The echo suppression values used in the office room were 0.5 ms, 5 ms, 50 ms, and 1.0 sec. The results did not differ markedly, but the best values were obtained at 50 ms (10 fully correct responses out of 15 stimuli and the median of the calculated direction values deviated 3° or less from the presentation directions).

Deaf-blind Subjects
   There were some difficulties in the instruction of the deaf-blind subjects (even with experienced deaf-blind interpreters); one of the three had difficulties in maintaining a stable position due to a motor disorder and another made intermittent noises that activated the vibrator system. Figure 5 shows the results from one subject in the sound environmental chamber. It is seen that the hit rate is high. Also, the other two subjects showed good results but the intermittent disturbances made a strict quantitative evaluation difficult. Self-generated sounds that the subject was unaware of could activate the system and give false information of an external event. However, since the vibrations could make the subjects aware of the self-produced sounds, the device could lead to a better control of such tics. This has to be further investigated.


An illustration of directional information obtained for one deaf-blind subject
Figure 5. Directional information obtained for one deaf-blind subject.

Structured Interview
   Each deaf subject was interviewed before and after using the equipment. All but one used sign language as their first language and four used hearing aids (but not in the test situation). Four subjects were fairly often surprised by approaching cars. Four were often or fairly often surprised by approaching subjects. All nine used vibration or touch to notice events that they could not see.

   The nine deaf subjects were presented with a few questions after the test with the vibratory eyeglasses. Eight of them thought it was easy to perceive the vibratory signals. Five suggested that it would be good to have the vibration applied to the wrist. One suggested that there should be different vibratory patterns to the left and the right sides. In that way, front-back and left-right could be easier to distinguish.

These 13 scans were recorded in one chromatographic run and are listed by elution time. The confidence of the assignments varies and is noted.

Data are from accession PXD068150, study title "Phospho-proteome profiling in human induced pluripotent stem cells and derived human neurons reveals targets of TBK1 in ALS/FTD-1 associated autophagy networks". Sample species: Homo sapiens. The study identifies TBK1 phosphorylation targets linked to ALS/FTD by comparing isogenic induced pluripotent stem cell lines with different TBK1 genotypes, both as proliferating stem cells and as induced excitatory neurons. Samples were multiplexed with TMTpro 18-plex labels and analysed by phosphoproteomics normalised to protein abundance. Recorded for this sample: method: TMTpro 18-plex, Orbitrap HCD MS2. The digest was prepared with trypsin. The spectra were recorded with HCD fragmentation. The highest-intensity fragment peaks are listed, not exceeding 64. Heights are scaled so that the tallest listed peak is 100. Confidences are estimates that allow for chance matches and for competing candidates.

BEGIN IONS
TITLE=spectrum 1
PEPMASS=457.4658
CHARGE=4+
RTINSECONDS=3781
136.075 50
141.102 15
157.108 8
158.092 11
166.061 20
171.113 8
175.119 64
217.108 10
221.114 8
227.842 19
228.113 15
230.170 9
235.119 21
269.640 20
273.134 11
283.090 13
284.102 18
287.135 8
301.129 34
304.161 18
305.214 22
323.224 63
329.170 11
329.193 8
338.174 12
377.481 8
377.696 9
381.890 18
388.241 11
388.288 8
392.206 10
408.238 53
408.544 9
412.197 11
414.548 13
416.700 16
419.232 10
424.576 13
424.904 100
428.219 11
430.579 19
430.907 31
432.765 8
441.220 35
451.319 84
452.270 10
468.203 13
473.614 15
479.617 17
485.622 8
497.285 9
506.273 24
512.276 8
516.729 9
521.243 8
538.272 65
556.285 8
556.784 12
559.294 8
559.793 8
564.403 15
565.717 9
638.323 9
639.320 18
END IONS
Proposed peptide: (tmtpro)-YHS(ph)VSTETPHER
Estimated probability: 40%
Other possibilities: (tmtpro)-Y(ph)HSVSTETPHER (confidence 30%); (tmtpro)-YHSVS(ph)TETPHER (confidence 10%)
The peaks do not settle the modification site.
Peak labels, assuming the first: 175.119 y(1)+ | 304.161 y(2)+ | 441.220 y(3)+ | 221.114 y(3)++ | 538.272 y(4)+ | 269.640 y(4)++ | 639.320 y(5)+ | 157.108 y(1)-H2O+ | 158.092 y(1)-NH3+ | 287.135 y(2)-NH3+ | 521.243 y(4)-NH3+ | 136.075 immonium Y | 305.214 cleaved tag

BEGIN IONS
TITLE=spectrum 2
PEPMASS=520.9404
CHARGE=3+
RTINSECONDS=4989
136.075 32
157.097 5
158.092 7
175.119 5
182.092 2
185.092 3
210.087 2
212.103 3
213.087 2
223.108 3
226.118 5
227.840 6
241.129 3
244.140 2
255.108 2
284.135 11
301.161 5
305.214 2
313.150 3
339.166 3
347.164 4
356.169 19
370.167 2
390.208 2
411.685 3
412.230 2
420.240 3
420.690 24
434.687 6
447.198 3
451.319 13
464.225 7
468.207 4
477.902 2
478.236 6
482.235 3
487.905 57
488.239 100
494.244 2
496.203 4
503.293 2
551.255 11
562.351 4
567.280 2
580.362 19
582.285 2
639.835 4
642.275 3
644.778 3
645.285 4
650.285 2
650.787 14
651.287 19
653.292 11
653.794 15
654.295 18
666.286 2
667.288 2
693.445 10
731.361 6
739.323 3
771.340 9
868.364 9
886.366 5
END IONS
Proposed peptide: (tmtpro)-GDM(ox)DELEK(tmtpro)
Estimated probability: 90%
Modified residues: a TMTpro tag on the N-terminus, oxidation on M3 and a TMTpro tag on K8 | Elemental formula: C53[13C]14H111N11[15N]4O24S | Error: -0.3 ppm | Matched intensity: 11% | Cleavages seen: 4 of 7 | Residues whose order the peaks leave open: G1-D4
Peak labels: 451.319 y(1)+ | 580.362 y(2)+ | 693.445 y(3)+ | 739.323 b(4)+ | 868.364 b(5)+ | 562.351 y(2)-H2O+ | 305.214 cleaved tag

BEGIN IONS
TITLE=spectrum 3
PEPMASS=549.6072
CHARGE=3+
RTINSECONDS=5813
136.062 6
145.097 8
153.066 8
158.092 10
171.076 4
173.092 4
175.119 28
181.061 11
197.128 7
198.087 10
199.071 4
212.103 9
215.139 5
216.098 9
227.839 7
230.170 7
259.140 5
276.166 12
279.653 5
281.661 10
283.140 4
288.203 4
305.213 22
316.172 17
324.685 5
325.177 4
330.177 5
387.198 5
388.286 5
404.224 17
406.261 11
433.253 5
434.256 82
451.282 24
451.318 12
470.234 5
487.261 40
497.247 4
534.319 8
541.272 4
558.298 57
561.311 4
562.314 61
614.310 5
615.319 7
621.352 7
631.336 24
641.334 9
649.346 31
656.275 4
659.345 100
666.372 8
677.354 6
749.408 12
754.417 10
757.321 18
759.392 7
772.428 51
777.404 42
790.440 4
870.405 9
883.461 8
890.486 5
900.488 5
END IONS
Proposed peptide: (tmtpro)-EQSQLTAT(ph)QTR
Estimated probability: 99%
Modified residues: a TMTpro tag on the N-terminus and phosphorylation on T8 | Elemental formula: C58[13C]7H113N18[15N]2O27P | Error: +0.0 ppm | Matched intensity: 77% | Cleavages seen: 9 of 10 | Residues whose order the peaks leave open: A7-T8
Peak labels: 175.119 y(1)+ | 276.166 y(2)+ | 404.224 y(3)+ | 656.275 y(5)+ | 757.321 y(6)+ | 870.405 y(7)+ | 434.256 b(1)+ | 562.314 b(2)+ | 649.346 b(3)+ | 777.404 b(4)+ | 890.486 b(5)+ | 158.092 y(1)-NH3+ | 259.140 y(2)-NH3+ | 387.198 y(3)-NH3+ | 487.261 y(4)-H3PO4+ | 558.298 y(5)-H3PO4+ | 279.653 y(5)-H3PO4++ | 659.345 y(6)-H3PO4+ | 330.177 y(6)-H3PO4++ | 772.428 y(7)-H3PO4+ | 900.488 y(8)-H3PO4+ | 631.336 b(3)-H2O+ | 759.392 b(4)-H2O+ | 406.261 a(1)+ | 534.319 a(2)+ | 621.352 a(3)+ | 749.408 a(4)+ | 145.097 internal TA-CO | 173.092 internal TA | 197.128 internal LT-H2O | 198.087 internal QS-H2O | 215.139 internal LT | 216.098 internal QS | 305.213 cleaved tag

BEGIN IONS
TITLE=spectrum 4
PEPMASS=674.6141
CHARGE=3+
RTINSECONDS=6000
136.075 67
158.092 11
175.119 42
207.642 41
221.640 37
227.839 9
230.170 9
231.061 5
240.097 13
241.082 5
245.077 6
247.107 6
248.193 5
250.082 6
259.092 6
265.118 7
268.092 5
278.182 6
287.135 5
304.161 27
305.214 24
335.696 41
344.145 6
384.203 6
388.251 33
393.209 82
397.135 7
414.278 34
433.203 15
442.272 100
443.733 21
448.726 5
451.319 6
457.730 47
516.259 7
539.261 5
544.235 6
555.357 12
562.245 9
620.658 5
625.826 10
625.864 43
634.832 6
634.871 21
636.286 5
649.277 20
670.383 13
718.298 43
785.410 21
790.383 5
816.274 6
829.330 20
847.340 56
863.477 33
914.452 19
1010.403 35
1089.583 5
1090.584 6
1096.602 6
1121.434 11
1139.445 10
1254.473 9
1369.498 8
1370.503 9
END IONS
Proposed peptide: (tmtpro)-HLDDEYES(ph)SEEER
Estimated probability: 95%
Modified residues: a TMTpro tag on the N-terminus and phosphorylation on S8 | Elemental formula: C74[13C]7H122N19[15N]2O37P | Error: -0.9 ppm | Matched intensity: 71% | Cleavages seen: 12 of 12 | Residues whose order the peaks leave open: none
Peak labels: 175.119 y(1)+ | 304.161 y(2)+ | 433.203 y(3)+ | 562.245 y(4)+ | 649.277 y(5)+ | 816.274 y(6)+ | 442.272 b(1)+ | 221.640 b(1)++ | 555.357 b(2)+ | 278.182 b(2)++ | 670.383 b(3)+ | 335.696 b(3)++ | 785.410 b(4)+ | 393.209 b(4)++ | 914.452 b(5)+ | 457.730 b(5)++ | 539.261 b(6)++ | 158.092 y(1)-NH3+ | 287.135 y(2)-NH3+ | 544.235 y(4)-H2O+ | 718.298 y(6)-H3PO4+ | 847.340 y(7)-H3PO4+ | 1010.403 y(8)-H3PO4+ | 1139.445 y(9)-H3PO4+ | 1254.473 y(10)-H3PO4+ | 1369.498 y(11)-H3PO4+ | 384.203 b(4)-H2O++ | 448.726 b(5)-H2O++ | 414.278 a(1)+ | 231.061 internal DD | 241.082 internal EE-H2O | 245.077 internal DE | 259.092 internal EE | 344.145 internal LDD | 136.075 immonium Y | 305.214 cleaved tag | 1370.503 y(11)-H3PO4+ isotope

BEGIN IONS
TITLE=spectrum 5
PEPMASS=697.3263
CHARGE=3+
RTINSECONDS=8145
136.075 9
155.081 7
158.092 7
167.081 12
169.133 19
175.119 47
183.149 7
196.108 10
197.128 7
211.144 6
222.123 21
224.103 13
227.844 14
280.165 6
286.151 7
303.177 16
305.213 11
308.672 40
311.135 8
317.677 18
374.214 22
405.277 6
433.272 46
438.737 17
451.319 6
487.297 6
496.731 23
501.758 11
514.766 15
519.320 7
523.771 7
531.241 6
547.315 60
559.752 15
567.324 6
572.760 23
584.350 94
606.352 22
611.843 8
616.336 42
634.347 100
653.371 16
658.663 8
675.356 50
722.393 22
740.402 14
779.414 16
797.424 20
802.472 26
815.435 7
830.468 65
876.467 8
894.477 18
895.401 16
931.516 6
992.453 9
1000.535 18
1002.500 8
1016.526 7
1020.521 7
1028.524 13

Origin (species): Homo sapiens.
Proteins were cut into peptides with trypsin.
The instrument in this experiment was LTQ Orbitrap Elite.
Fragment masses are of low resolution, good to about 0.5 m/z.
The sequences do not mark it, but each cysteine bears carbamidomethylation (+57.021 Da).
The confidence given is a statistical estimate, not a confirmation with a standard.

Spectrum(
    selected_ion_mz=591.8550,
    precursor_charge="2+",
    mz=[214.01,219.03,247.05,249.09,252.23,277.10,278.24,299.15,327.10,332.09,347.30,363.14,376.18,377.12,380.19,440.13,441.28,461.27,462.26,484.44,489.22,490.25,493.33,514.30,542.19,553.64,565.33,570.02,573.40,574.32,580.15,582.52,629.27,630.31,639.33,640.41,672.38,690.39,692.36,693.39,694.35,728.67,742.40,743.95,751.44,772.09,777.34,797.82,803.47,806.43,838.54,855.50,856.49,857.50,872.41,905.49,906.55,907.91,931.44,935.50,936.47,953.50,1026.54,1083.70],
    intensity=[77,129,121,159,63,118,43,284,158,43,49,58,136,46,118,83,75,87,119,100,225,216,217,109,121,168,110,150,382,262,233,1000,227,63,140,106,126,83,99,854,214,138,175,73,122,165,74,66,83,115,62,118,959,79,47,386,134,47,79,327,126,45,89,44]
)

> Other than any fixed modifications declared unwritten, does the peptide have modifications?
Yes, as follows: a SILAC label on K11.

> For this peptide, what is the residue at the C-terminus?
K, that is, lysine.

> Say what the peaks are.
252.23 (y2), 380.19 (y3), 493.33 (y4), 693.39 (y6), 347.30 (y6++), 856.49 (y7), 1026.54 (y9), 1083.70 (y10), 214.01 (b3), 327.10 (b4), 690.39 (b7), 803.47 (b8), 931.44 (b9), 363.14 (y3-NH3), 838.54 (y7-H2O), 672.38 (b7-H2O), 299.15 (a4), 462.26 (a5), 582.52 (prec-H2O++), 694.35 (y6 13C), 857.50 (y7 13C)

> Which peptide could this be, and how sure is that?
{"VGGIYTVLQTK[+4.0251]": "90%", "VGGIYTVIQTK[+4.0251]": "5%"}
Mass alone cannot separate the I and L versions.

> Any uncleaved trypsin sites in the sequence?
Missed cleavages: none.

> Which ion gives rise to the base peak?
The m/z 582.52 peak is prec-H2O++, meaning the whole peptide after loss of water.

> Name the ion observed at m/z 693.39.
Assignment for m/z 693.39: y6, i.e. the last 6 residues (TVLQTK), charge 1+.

Five of the deaf subjects thought that the vibratory aid could give great help to localize other individuals, seven thought that it could give great help to localize an approaching car, and four thought it would be helpful in detecting an animal in the surrounding area. Seven participants expressed interest in testing a similar aid if it were miniaturized and easy to handle.

   The three deaf-blind subjects took part in a corresponding interview. Our results show that two deaf-blind individuals thought the vibratory signals were easy to perceive, and one additional subject thought they were relatively easy. Two subjects believed that directional vibratory information would be of considerable help in identifying and locating another human or a car (one subject: relatively little benefit). Two of them wanted to try a portable version of the equipment, the third said, "yes, maybe."

DISCUSSION

   The present results show that the percentage of correct responses decreased about 10 percentage points during the process of interpreting the vibrator code. Some of the errors made by the subjects are probably due to suboptimal fitting of the eyeglasses to the head. We have just one pair of eyeglasses, and the vibrator contact could differ among individuals, which in turn could be a cause for the individual variability. These errors should, of course, be possible to minimize with individual fitting of the instrument. This is supported by the observation that some individuals make virtually no vibrator interpretation errors, whereas others make a larger number of mistakes.